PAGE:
Denktas demand a bipartite federation with 34 per cent of the land being given to the Cypriot Turks. Turkey offered the formation of Turkish cantons in six regions. Both suggestions were turned down by the Greek Cypriots and Greece. Clerides demanded a recess of 36 hours in order to consult with Nicosia on certain issues. The Second Genève Confidence ended unsuccessfully on the 13th of August. Turkey, which thought that the Greek Cypriot side which was not willing to settle was buying time in order to consolidate militarily began the second Peace Operation on the 14th of August. Following Turkish troops securing the area which today constitutes the TRNC after three days, ceasefire was declared on the 16th of August.
Following the Second Peace Operation, Un General-Secretary Kurt Waldheim, who arrived on the island on the 25th of August held talks with both sides and it was decided on the 26th of August that Denktas and Clerides would meet once a week in Nicosia to discuss humanitarian issues. As a result of these meetings which were held in the presence of the Special Envoy of the UN, all prisoners of war were released by the end of October. Following the return of Makarios to the island in December, the meetings were suspended for a while. Makarios who returned to the island on the 7th of December 1974 took over the office from Glafkos Clerides. Clerides, whose 5 months as president thus came to an end would have to wait 19 years (until 1993) in order to once again take up the title of “leader of the Greek Cypriot administration”.
On the 13th of February 1975, Turkish Cypriots declared the Cypriot Turkish Federal State (CTFS). General and local elections were held in 1976 and 1981 and Rauf Denktas served as the president of the CTFS until the founding of the TRNC in 1983. The Greek Cypriot side which protested the declaration of the CTFS boycotted the talks for a while. Inter-societal talks which had begun in Vienna in April 1975 under the UN Secretary General were interrupted once more in February 1976 after the end of the fifth round.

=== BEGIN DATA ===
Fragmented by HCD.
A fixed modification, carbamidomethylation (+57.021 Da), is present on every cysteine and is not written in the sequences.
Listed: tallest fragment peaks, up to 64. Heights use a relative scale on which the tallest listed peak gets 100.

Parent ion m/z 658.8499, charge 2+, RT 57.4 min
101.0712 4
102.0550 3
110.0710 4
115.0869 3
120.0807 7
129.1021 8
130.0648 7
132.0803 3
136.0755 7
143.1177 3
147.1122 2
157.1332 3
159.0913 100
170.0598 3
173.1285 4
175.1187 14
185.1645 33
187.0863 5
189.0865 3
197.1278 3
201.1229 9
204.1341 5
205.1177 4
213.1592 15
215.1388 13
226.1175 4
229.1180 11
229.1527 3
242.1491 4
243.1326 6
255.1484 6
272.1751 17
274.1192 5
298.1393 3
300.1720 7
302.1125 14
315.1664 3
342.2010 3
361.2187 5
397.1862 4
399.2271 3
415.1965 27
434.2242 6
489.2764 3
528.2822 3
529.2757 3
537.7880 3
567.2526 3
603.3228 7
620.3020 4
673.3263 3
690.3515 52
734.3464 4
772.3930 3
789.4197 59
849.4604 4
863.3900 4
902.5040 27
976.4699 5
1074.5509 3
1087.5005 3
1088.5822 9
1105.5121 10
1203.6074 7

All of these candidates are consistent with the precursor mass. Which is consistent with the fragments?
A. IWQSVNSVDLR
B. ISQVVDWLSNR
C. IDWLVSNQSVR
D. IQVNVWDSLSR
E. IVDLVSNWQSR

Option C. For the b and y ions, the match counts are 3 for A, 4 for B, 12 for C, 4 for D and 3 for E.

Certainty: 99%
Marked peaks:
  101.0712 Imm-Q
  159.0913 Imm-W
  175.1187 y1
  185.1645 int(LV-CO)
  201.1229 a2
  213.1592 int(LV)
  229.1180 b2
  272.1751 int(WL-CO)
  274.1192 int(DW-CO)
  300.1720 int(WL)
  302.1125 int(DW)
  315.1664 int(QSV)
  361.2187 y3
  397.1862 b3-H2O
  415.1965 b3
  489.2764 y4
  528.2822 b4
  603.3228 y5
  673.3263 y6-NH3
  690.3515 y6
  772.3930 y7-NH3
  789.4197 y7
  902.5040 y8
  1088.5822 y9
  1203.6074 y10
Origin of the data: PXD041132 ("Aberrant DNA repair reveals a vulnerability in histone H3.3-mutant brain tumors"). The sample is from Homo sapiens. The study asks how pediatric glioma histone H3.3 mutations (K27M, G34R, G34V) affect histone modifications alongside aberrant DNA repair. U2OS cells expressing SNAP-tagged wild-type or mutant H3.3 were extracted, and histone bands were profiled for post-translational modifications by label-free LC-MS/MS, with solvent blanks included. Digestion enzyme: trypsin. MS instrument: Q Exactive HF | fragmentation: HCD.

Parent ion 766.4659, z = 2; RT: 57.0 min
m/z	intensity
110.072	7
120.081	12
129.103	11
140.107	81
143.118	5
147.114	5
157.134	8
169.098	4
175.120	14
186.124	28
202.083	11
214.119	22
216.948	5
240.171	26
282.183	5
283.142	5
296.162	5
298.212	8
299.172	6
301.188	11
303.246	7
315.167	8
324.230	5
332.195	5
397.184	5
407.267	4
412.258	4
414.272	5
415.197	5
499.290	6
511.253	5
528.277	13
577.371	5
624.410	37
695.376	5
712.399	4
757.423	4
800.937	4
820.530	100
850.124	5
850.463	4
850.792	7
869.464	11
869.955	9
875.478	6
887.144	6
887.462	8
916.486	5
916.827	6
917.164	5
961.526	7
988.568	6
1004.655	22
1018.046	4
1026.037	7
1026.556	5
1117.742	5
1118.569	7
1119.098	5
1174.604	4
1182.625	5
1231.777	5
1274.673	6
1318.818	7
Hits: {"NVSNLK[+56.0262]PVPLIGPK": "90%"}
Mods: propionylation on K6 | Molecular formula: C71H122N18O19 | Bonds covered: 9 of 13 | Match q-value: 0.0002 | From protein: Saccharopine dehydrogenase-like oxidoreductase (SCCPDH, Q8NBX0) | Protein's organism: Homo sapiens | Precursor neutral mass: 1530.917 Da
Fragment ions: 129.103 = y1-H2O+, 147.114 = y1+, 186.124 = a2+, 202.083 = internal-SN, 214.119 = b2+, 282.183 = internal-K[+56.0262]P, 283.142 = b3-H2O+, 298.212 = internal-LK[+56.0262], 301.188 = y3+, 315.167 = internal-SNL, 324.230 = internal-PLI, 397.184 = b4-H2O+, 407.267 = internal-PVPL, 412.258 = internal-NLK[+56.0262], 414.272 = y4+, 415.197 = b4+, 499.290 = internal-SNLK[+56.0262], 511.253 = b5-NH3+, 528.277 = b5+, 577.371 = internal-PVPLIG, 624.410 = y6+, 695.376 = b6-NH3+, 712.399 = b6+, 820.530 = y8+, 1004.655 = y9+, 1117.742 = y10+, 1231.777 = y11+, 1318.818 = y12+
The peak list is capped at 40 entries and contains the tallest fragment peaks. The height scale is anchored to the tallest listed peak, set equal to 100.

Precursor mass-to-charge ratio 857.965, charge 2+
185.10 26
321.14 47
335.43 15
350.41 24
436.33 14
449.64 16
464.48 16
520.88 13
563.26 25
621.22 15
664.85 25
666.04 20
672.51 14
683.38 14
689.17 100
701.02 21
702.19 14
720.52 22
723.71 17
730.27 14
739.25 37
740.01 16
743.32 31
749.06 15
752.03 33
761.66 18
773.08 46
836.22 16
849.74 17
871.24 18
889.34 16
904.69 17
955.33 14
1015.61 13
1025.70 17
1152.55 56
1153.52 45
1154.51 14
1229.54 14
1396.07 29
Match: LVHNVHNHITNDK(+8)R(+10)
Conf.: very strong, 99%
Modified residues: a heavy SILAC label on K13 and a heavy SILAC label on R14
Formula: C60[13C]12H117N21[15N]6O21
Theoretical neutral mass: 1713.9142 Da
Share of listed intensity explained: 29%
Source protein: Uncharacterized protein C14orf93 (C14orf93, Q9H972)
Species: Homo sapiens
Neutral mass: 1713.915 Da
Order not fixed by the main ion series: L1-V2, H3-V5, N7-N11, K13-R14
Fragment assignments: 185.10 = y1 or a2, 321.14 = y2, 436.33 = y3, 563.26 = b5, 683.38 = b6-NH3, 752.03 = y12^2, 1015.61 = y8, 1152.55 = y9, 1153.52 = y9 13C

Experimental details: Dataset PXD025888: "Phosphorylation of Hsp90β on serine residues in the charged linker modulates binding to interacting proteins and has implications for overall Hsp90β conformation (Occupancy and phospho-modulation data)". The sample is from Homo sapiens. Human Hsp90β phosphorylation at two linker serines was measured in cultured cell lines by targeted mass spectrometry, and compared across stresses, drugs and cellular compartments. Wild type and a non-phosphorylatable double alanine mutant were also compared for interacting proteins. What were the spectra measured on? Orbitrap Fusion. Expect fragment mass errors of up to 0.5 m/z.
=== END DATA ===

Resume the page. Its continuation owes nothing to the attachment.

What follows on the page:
Denktas who wrote a letter to Makarios approximately one year after the breakdown of negotiations, on the 9th of January 1977, called on him to discuss all problems in tete a tete talks. The first meeting between Makarios and Denktas took place in Nicosia on the 27th of January. The Secretary General of the UN Kurt Waldheim was also present. A principle agreement of four articles was signed during the second meeting and it was decided that the talks should continue in Vienna in March with the presence of the Secretary General. Both parties came to an agreement on the founding of an “independent and unconnected federal republic”. However, the sixth round of talks which began in Vienna on the 31st of March 1977 ended without success on the 7th of April 1977. In the sixth round of talks the Turkish side was represented by Ümit Süleyman Onan, while the Greek Cypriot side was represented by Tassos Papadopoulos.
The death of Makarios on the 3rd of August 1977 was another opportunity for a pause to the talks. Spyros Kyprianou, who at the time was the Speaker of the Assembly of Greek Cypriot Representatives replaced Makarios as leader of the Greek Cypriot Administration and stayed in power until 1988. Inter-societal talks began once more in May 1977. Denktas and Kyprianou who came together on the 18th and 19th of May 1979 signed an agreement consisting of ten articles. This agreement was a more developed version of the principles arrived at by Denktas-Makarios in 1977. The “1977-79 Summit Agreements”, as they are known in the literature, failed to achieve any concrete advances. The interrupted talks began once more in 1980 and continued with pauses up until 1983 when the Greek Cypriots appealed to the UN General Assembly. As the sides could not come to agreement over certain concepts such as two partitions and two regions, they could not settle on representation, the authority of the federal state, settlement, acquisition of property and free movement.